• Communicate Effectively: Practice communicating what you hope to happen with active listening, and use "I" statements to convey your feelings and concerns in a supportive and non-accusatory manner. Avoid criticisms, judgement, accusations, confrontational language or ultimatums, and emphasize open communication that builds trust and understanding.
  • Encourage Healthy Choices: During holiday gatherings, encourage loved ones to make healthy choices by offering non-alcoholic beverages and healthier snacks, and suggest alternative activities that don't involve alcohol and other drugs. Plan events that foster healthy connection, support and recovery like family game nights, outdoor activities, or volunteering together.
  • Offer Ongoing Support: Keep in mind that change can be difficult, communicate understanding of this by reflecting what you have heard them say about this process. Recovery is an ongoing journey, and the holidays are fleeting. These tips will help you know how to offer unwavering support, encouragement, and understanding after the holiday season ends.

Prioritizing Self-Care for Family Members

Prioritizing one's own well-being might include engaging in activities that promote self-care, such as exercise, relaxation techniques, and spending time with supportive individuals. It could also include joining/attending a support group or seeking professional guidance and services to address concerns and challenges related to a loved one's addiction.

The holidays can be a time of joy, connection, and support for families with loved ones in recovery and even for those with loved ones in need of help. By applying CRA principles, prioritizing self-care, and fostering open communication, families can create a supportive environment that promotes healing, help-seeking and long-term success.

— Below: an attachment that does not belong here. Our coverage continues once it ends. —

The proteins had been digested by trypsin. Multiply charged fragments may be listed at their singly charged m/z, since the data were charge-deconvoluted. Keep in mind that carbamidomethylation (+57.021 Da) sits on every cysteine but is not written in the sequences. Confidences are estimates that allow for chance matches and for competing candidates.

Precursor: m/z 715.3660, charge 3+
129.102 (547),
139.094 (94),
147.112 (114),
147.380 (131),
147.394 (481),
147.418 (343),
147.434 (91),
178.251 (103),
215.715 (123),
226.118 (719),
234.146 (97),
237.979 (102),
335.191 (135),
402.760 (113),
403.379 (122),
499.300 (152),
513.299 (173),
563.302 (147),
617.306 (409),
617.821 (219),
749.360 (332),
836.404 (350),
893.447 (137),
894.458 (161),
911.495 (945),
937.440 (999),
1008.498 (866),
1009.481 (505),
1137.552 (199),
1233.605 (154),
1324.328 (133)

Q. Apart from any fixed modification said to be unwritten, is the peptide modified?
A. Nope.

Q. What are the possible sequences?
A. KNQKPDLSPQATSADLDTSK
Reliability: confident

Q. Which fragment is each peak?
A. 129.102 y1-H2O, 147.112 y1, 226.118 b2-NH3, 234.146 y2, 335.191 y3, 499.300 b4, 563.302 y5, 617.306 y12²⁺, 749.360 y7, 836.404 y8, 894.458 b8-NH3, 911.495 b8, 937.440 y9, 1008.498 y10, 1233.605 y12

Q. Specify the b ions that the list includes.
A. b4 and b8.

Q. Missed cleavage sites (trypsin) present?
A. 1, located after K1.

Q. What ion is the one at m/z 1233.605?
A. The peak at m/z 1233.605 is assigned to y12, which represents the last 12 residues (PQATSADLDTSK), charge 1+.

About the Hazelden Betty Ford Foundation

The Hazelden Betty Ford Foundation is a force of healing and hope for individuals, families and communities affected by addiction to alcohol and other drugs. As the nation's leading nonprofit provider of comprehensive inpatient and outpatient addiction and mental health care for adults and youth, the Foundation has treatment centers and telehealth services nationwide as well as a network of collaborators throughout health care. Through charitable support and a commitment to innovation, the Foundation is able to continually enhance care, research, programs and services, and help more people. With a legacy that began in 1949 and includes the 1982 founding of the Betty Ford Center, the Foundation today is committed to diversity, equity and inclusion in its services and throughout the organization, which also encompasses a graduate school of addiction studies, a publishing division, an addiction research center, recovery advocacy and thought leadership, professional and medical education programs, school-based prevention resources and a specialized program for children who grow up in families with addiction.